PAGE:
Elvin Penner Case thrown out for lack of evidence

vlcsnap-2014-07-25-06h19m46s165The case against ex Minister of State Elvin Penner was struck out on Thursday. The  Cayo Northeast area representative was being tried  for alleged wrongdoing in the passport scandal via a private prosecution  since the state decided not to pursue the matter in the courts. Government Ministers had gone on record saying that COLA was wasting time as  there was no way they could really have a case without evidence and Government, nor police, were freely offering up requested evidence to help COLA in their private prosecution.  This morning, Attorney Kareem Musa , leading the private prosecution, applied to the court for a summons for Commissioner of Police Allen Whylie to testify in the case based on section 30 of the summary jurisdiction act which allows a magistrate to exercise discretion to summon an individual who is in possession of key material evidence. Mr Penner’s attorney, Senior Council Ellis Arnold, objected, saying that all relevant authorities have already indicated that a private prosecution has no legal right to police files, and called COLA’s attempt to prosecute Elvin Penner without sufficient evidence, “an abuse of the legal process”. The court adjourned for 10 minutes to allow Magistrate Aretha Ford to review the case. Upon her return, she informed the Prosecution that in order to exercise her discretion to summon an individual with key material evidence, in this case Compol Allen Whylie, the prosecution would have had to prove that Commissioner Whylie rejected the prosecutors’ request to testify in this trial. So, for lack of evidence, the case was thrown out today Thursday July 24 by Magistrate Aretha Ford.  Outside of Court, attorney Kareem Musa, who lead the prosecution, expressed his disappointment with the Magistrate’s decision.

vlcsnap-2014-07-25-06h21m14s36Kareem Musa – Attorney for COLA
“Mr. Brackett was able to take the stand to testify against Mr. Penner, and basically what we did is that we laid the foundation, putting it in a historical context of what has transpired so far, starting firstly with the order of the Supreme Court in relation to the Commissioner of Police, ordering him by way of writ of mandamus to do his job, to carry out his duties and investigate this matter. So we started with that premise, and we then built up on the foundation thereafter, showing the correspondence that we have made several attempts, not just one, but several attempts to the Commissioner of Police to try to obtain the investigative file, but of course it has ended up in futility as our head, our titular head of the judiciary. The Attorney General should be ashamed of himself, he is the titular head of this country when it comes to the judiciary. It is a disgrace to have a system where the system is not looking out for the interest of this nation.  It is not. What happened after Mr. Brackett laid the foundation, we then made an application pursuant to section 30, and I don’t think that there is any clearer law that exists that shows that in fact the Commissioner of Police ought to have been summoned to come to court today. I know that the learned magistrate has given a ruling. I must say right off the bat that I wholeheartedly disagree with her ruling. I believe the magistrate said that we needed to summon the Commissioner. That is an entirely different section of the law. The particular application that we made was under section 30 which states that, “On the statement of the complainant it comes to light that there are individuals in possession of files, of documents,” she, the magistrate, then has to exercise her discretion whether or not she would want that individual to come to court. So it’s an entirely different section of the law and frankly speaking, I have advise my client right after the case that I think it’s a good case for an appeal.”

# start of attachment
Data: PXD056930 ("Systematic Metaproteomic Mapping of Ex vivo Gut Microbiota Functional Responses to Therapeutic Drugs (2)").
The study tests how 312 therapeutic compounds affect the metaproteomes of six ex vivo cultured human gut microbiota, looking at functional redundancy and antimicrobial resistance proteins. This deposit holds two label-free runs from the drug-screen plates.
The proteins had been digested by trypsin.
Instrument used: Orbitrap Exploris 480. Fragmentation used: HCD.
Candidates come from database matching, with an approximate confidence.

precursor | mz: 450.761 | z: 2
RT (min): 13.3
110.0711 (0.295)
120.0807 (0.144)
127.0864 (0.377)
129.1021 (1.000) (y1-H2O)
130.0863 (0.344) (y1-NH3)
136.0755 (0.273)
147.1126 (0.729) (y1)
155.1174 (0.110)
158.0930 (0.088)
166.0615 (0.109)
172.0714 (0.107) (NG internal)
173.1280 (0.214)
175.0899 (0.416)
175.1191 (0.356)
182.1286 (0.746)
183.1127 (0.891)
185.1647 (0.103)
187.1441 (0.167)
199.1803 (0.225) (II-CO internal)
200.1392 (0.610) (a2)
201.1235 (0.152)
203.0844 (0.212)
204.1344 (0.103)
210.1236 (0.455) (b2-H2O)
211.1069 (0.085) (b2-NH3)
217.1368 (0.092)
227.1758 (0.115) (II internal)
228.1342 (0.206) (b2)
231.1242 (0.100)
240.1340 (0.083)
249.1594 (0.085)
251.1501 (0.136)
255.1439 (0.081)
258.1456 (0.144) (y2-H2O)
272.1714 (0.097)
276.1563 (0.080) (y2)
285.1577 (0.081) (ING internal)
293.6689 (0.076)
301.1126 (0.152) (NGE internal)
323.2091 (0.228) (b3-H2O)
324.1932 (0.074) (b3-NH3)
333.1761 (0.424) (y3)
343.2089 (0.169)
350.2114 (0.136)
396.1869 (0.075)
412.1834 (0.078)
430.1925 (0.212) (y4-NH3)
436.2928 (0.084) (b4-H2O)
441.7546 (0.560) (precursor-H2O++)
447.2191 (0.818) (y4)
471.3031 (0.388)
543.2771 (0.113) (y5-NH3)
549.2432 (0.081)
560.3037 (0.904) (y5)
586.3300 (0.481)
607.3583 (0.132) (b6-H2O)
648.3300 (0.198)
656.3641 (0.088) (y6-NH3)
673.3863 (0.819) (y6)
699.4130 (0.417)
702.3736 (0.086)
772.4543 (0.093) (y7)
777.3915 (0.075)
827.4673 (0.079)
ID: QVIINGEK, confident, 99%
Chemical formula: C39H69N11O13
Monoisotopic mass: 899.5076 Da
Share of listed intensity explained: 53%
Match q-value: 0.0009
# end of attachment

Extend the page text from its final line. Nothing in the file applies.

It seems like a dead end for the prosecution, however the laws of Belize allow for the case to be appealed within 21 days of the ruling, and COLA says they will explore that avenue of the law.

vlcsnap-2014-07-25-06h34m55s39Kareem Musa

“That would be the next step.  I believe that the appeal is in order, based on the ruling that I heard today in court.  An appeal is in order, and certainly know that the appeal will be in the Supreme Court.  I think it’s a perfect opportunity for us to explore our options, under that very writ of mandamus, to force the Commissioner now to conclude his investigation. He cannot go and give these excuses anymore that it is ongoing and ongoing. It’s nonsense and people are tired of hearing that.”

vlcsnap-2014-07-25-06h37m23s13vlcsnap-2014-07-25-06h42m39s114Geovannie Brackett – President of COLA

“There’s been the question of the passport. I know when we met with the DPP, the DPP instructed the police to get that passport, because even authorities have said that in the media that when it comes in, they will hand it over to the police to be handed over to the DPP. But I have been reliably informed that entities met in Miami and that passport has been exchanged. Whether it has reached Belize I do not know. But if that is so, I think the authorities need to come forward and to tell us the Belizean public if that passport is here, and if it’s not why. Why has it taken so long?”

As for Elvin Penner, he appeared calm and confident and though he walks away a free man, he still maintained no comment for the media this morning. The prosecution has 21 days, which expires on August 14, to appeal the ruling of Magistrate Aretha Ford.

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